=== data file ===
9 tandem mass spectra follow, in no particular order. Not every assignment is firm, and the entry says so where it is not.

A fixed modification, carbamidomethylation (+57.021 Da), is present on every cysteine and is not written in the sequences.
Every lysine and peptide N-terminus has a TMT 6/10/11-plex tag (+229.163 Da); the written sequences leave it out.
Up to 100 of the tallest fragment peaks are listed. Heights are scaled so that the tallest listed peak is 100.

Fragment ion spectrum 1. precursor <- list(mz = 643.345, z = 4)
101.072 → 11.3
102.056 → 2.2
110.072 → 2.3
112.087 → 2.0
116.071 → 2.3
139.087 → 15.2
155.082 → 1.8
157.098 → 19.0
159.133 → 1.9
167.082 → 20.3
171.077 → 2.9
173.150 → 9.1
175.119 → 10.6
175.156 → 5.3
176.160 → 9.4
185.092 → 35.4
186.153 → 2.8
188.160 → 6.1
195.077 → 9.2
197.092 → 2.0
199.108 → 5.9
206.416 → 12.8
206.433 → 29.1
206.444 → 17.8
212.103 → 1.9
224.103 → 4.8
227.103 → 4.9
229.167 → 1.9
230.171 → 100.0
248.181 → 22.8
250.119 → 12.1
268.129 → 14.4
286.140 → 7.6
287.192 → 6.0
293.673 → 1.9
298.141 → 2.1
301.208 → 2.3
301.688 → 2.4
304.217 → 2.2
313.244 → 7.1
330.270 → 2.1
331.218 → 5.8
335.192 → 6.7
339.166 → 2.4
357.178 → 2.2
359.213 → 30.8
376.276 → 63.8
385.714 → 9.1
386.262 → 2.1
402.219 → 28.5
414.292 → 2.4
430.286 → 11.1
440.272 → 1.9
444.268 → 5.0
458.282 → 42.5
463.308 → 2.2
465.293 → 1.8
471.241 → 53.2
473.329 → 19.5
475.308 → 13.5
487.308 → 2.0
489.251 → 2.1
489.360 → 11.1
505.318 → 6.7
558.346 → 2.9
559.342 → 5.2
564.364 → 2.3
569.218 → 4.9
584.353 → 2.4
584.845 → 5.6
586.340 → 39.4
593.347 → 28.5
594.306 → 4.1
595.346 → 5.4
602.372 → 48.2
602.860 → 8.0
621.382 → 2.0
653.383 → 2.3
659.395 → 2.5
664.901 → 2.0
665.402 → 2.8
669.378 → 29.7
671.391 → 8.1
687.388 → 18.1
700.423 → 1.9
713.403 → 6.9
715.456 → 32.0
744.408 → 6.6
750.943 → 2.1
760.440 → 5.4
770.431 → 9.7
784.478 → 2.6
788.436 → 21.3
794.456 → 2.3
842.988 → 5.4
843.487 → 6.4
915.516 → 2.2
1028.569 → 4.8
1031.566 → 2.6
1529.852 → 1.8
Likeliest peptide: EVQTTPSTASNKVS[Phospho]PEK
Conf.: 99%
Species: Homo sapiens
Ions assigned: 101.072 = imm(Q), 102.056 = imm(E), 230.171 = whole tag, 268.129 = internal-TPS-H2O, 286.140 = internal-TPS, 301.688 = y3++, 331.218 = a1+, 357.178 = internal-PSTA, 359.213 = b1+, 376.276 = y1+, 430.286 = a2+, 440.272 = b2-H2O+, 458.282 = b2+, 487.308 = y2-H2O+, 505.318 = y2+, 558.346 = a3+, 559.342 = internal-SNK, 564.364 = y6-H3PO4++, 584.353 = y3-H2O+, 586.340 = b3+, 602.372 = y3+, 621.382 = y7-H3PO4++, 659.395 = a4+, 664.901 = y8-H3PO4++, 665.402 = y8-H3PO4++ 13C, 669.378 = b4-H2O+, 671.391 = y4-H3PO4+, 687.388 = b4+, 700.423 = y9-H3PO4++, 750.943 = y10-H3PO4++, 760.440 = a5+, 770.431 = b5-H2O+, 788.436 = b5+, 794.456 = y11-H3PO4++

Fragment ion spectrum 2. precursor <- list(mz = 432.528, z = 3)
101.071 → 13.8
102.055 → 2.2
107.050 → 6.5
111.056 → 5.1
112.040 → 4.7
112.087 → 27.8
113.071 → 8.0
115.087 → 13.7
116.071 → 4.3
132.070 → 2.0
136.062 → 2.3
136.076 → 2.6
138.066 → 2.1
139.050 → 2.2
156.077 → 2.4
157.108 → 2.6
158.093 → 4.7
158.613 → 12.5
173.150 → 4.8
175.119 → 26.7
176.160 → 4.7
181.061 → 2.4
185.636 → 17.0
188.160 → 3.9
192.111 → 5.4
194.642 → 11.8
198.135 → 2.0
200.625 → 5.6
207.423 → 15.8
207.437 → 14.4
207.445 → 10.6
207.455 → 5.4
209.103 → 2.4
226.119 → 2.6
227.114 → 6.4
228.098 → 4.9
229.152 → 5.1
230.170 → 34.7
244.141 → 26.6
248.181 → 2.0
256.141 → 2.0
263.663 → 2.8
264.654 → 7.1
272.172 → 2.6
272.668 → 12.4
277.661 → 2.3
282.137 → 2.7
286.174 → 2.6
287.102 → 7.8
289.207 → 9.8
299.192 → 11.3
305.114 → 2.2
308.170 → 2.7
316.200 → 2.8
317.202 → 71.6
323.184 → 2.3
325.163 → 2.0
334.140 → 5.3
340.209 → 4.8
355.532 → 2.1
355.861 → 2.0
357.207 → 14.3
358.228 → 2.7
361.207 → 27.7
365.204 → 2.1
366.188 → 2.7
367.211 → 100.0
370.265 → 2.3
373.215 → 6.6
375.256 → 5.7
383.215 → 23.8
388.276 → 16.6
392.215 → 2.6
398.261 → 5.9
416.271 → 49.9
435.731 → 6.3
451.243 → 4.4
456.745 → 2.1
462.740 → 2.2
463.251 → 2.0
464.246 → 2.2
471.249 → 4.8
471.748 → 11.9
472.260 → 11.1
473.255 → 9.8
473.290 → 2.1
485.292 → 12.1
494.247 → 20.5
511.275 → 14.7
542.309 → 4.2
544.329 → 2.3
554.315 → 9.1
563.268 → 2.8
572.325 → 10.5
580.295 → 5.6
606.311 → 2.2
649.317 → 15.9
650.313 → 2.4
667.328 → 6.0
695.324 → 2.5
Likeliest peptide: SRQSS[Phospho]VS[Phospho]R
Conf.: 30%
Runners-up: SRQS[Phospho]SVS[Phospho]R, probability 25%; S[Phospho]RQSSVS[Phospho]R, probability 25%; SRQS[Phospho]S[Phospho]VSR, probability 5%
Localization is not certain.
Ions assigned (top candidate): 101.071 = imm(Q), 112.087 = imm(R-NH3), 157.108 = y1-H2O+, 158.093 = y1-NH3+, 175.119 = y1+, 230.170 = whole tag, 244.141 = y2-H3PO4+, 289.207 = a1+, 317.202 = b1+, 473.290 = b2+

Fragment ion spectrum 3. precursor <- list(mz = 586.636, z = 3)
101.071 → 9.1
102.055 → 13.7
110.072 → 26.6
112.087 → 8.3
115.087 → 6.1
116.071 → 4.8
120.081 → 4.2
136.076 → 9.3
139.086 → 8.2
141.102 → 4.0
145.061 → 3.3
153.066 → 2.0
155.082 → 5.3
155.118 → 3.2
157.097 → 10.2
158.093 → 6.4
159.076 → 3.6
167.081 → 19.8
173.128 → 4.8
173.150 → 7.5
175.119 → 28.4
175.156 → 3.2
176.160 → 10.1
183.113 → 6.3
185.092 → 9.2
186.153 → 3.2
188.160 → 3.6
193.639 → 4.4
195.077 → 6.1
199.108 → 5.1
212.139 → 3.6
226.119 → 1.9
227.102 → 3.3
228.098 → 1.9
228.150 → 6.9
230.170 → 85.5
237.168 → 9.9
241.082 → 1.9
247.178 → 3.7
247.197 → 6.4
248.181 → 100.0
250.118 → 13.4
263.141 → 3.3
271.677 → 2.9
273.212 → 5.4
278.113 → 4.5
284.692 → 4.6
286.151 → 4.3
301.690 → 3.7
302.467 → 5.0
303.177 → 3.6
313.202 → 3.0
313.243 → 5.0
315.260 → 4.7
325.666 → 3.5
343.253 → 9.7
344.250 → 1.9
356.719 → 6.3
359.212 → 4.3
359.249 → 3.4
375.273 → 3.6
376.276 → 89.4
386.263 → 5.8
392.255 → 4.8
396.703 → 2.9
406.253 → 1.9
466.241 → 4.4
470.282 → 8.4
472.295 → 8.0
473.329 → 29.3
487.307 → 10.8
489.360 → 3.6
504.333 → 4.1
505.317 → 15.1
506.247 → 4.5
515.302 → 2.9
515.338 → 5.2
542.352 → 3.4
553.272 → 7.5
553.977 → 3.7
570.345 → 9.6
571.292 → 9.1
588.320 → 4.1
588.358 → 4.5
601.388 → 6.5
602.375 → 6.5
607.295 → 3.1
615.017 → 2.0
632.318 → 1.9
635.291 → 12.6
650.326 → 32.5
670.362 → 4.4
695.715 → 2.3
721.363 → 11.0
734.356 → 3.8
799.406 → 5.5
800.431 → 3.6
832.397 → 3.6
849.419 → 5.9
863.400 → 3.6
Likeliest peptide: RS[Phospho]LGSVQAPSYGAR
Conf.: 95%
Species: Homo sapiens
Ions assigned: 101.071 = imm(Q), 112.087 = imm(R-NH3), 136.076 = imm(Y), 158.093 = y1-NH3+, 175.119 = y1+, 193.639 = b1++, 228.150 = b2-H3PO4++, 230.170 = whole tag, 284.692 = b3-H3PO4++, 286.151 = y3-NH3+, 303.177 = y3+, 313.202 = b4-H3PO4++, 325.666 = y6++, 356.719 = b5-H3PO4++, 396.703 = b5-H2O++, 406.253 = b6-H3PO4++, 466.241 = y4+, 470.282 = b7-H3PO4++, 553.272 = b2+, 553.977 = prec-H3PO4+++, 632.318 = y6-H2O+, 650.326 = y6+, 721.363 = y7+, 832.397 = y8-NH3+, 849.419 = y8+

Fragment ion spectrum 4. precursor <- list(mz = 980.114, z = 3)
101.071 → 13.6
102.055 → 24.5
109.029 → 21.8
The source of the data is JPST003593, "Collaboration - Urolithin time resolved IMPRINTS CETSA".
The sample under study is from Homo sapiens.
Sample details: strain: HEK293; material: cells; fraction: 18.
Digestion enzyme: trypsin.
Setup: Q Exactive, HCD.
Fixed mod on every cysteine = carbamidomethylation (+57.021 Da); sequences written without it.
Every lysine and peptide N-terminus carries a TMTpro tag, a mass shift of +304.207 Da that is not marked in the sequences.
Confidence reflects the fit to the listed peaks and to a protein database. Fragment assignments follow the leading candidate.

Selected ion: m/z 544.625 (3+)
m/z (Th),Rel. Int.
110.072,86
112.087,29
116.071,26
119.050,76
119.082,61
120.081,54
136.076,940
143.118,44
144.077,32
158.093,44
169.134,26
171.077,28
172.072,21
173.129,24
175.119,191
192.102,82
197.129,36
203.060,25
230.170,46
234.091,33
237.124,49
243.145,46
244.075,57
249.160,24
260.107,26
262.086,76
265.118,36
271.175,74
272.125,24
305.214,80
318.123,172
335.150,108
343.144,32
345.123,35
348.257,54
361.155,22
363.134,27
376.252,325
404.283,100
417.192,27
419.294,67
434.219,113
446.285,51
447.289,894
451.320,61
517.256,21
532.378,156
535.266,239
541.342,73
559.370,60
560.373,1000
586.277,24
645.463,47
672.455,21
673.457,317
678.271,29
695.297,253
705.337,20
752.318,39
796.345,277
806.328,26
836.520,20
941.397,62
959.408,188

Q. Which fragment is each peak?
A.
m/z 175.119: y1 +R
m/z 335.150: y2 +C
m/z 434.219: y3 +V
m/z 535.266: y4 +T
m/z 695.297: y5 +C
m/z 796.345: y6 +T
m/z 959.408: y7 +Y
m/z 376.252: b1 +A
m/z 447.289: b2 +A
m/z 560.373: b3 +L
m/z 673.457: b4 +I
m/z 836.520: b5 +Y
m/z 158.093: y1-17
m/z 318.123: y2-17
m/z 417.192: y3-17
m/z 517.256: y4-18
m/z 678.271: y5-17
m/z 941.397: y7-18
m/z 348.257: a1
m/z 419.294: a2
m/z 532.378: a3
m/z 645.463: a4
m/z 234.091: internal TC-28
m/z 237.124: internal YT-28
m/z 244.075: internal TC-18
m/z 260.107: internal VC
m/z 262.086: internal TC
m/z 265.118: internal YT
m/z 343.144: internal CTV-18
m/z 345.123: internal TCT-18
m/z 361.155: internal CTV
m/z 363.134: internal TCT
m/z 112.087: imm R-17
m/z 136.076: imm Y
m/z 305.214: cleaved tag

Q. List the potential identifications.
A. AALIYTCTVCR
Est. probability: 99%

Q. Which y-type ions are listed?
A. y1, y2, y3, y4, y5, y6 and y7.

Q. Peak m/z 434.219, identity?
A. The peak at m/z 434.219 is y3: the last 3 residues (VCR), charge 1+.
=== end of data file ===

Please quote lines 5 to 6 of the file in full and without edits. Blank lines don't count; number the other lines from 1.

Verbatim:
Fragment ion spectrum 1. precursor <- list(mz = 643.345, z = 4)
101.072 → 11.3